Engineers are familiar with “design for manufacturing” where design considers not just the final product but also aspects of its manufacturing, which often place constraints on said design. Nature’s “manufacturing” method involves (at the global level of structure), highly complex growth – these natural growth mechanisms have no parallel in most manufacturing processes. Take for example the flower stalk in Fig 1, which is from a Yucca tree that I found in a parking lot in Arizona.

Figure 1. The flower stalk (before bloom) of a Yucca plant in Arizona with overlapping surface cellular structure (Author’s image)

At first glance, this looks like a good example of overlapping surfaces, one of the 6 categories of cellular structures I covered before. But when you pause for a moment and query the function of this packing of cells (WHY this shape, size, packing?), you realize there is a powerful growth motive for this design. A few weeks later when I returned to the parking lot, I found many of the Yucca stems simultaneously in various stages of bloom – and captured them in a collage shown in Fig 2. This is a staggering level of structural complexity, including integration with the environment (sunlight, temperature, pollinators) that is both wondrous and for an engineer, very humbling.

Figure 2. From flower stalk to seed pods, with some help from pollinators. Form in nature is often driven by demands of growth. (Author’s images)

The lesson here is to recognize growth as a strong driver in every natural structure – the tricky part is determining when the design is constrained by growth as the primary force and when can growth be treated as incidental to achieving an optimum functional objective.

1.2 Multi-functionality

Even setting aside the growth driver mentioned previously, structure in nature is often serving multiple functions at once – and this is true of cellular structures as well. Consider the tessellation of “scutes” on the alligator. If you were tasked with designing armor for a structure, you may be tempted to mimic the alligator skin as shown in Fig. 3.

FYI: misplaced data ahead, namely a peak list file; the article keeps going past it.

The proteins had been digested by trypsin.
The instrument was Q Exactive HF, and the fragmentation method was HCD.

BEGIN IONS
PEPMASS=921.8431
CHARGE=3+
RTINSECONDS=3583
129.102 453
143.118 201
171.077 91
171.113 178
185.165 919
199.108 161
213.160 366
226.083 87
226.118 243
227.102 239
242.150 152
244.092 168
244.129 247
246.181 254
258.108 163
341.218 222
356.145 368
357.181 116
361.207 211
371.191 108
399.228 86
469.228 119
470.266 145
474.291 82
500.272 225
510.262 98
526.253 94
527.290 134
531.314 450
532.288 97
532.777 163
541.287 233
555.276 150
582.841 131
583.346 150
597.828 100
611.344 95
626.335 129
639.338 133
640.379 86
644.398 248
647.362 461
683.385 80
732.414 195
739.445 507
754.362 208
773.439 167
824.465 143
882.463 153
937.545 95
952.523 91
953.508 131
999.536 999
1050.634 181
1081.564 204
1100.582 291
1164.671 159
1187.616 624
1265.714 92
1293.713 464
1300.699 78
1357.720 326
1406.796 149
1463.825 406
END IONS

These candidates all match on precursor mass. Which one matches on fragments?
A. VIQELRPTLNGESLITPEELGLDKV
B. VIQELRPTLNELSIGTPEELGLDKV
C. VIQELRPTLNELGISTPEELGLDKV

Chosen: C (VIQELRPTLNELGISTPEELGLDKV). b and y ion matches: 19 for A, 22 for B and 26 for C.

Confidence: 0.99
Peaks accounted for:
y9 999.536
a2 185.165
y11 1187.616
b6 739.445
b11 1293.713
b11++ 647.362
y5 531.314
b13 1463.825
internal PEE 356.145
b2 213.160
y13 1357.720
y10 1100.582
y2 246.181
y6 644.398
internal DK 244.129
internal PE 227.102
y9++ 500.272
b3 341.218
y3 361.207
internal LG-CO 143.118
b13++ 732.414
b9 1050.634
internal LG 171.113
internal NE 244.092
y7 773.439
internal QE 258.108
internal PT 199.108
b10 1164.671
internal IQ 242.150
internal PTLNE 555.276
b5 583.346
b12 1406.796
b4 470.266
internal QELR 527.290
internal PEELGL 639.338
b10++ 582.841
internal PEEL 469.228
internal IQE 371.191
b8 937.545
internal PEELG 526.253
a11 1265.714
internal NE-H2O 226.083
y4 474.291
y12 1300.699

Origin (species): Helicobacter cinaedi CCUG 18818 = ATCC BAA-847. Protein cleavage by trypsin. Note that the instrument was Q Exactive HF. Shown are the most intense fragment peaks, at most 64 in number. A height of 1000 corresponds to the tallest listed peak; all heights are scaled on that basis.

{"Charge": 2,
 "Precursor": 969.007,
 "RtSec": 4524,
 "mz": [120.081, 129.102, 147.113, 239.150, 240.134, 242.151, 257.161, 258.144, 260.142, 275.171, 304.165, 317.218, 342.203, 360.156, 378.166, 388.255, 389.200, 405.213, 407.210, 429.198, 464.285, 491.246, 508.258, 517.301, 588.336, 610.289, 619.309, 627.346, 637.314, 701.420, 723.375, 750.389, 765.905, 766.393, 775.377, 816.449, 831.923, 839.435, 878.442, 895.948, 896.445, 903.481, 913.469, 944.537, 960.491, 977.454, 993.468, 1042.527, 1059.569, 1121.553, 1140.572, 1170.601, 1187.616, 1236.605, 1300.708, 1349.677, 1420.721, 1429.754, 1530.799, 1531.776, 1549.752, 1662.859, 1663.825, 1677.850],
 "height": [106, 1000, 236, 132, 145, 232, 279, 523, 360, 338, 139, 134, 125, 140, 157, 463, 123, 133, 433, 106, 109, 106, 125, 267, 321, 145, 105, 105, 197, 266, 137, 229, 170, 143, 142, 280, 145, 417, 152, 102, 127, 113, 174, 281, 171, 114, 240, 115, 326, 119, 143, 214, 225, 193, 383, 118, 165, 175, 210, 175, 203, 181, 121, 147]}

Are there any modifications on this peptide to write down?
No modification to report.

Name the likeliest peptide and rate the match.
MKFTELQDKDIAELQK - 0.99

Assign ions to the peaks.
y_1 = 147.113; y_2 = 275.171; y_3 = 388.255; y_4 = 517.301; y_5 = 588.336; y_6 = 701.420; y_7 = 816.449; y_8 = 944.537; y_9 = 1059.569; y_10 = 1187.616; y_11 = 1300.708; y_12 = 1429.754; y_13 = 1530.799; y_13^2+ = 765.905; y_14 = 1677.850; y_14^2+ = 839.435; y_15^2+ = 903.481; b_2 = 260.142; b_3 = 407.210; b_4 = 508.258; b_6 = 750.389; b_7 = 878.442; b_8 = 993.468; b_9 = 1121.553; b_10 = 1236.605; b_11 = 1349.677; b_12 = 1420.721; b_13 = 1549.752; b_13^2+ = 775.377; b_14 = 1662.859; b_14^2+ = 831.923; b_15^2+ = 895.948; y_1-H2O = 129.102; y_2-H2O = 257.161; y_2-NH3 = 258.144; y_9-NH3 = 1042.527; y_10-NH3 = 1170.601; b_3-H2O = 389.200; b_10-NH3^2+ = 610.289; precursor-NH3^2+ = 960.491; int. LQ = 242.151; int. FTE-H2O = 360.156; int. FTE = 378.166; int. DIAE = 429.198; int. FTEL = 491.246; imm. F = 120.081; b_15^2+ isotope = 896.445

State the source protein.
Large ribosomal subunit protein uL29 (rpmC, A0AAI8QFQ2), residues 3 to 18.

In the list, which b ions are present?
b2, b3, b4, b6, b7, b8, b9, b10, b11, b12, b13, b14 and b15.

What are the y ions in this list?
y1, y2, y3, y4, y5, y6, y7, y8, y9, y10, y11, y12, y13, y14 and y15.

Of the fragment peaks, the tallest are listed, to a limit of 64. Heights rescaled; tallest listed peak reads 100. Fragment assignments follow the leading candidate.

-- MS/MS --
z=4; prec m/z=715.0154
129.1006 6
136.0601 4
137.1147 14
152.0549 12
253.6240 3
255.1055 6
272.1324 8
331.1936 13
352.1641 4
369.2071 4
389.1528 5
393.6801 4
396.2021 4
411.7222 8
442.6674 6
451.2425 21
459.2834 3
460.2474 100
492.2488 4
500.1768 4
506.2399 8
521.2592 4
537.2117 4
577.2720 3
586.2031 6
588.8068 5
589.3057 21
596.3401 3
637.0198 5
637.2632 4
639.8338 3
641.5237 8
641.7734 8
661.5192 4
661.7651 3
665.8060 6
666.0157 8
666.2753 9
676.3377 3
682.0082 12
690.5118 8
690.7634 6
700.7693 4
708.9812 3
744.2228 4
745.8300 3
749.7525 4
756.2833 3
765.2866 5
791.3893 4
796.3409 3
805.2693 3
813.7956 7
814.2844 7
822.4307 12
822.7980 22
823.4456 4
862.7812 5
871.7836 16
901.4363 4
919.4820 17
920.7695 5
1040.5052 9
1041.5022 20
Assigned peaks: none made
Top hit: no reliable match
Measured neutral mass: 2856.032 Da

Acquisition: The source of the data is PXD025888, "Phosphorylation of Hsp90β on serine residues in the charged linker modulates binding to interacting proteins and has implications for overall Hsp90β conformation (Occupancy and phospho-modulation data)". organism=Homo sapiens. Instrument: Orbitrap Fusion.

Figure 3. The cellular scutes on the alligator serve more than just one function: thermal regulation, bio-protection, mobility, fluid loss mitigation are some of the multiple underlying objectives that have been proposed (CCO public domain, Attr. Republica)

As you begin to study the skin, you see it is comprised of multiple scutes that have varying shape, size and cross-sections – see Fig 4 for a close-up.

Figure 4. Close-up of alligator scutes (Attr: Hans Hillewaert, Flickr, Creative Commons)

The pattern varies spatially, but you notice some trends: there exists a pattern on the top but it is different from the sides and the bottom (not pictured here). The only way to make sense of this variation is to ask what functions do these scutes serve? Luckily for us, biologists have given this a great deal of thought and it turns out there are several: bio-protection, thermoregulation, fluid loss mitigation and unrestricted mobility are some of the functions discussed in the literature [1, 2]. So whereas you were initially concerned only with protection (armor), the alligator seeks to accomplish much more – this means the designer either needs to de-confound the various functional aspects spatially and/or expand the search to other examples of natural armor to develop a common principle that emerges independent of multi-functionality specific to each species.

1.3 Sub-Optimal Design

This is an aspect for which I have not found an example in the field of cellular structures (yet), so I will borrow a well-known (and somewhat controversial) example [3] to make this point, and that has to do with the giraffe’s Recurrent Laryngeal Nerve (RLN), which connects the Vagus Nerve to the larynx as shown in Figure 5, which it is argued, takes an unnecessarily long circuitous route to connect these two points.